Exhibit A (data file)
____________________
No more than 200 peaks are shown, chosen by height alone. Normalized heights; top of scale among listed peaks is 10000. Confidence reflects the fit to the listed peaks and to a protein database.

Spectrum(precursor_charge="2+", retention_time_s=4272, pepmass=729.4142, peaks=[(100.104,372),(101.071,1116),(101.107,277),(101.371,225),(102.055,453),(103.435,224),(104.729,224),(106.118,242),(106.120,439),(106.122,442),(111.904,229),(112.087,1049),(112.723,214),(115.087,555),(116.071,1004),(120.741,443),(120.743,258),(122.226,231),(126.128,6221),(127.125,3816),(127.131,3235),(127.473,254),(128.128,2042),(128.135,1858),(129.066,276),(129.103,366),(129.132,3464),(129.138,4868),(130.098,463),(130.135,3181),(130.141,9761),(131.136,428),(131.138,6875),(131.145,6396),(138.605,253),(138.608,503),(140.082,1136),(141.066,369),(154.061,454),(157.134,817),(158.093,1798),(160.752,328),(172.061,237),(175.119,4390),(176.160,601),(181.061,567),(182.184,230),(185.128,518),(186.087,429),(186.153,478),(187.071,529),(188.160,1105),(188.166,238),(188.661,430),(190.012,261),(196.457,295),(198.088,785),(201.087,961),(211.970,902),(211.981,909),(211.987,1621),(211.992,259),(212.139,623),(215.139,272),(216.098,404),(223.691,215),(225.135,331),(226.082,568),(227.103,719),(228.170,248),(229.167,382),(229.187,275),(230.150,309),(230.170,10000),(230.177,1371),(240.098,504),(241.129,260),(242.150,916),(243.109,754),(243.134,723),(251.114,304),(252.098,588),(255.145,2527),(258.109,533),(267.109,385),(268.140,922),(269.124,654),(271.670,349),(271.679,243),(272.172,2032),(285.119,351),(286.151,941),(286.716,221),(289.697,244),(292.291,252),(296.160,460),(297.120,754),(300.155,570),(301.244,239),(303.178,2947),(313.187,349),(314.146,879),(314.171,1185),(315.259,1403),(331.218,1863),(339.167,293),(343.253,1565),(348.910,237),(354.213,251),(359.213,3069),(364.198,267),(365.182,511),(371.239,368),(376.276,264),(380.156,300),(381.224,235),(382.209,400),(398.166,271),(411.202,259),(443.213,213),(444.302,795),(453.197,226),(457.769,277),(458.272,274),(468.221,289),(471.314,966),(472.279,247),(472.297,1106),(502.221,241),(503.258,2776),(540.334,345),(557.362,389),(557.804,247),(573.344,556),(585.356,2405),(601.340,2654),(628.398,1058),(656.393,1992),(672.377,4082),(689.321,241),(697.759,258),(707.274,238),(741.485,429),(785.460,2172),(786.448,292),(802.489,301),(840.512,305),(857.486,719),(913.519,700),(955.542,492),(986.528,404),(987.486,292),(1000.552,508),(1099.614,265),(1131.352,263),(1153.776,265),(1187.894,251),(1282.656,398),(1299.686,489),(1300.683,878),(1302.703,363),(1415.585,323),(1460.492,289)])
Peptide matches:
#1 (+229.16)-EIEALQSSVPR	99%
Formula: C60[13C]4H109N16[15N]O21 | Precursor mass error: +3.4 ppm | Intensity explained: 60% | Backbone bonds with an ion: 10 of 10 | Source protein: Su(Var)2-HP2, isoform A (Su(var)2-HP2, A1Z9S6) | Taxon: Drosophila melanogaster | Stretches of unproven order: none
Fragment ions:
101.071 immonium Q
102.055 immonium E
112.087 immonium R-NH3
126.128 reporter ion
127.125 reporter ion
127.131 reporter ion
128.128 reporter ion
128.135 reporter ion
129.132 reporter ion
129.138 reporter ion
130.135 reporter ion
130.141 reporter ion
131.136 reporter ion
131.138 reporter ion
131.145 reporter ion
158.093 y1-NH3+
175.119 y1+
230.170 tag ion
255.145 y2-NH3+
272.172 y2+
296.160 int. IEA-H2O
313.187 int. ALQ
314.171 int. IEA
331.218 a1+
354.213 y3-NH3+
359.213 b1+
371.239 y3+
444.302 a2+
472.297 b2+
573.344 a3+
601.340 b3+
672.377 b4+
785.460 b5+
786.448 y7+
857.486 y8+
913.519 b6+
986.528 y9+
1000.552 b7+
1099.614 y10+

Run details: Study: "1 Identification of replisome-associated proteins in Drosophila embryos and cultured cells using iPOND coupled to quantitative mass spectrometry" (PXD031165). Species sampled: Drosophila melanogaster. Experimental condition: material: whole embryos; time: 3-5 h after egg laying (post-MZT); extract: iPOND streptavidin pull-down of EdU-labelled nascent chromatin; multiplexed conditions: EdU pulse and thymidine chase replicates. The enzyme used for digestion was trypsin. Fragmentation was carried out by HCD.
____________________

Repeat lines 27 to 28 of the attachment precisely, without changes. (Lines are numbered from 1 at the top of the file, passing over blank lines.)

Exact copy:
296.160 int. IEA-H2O
313.187 int. ALQ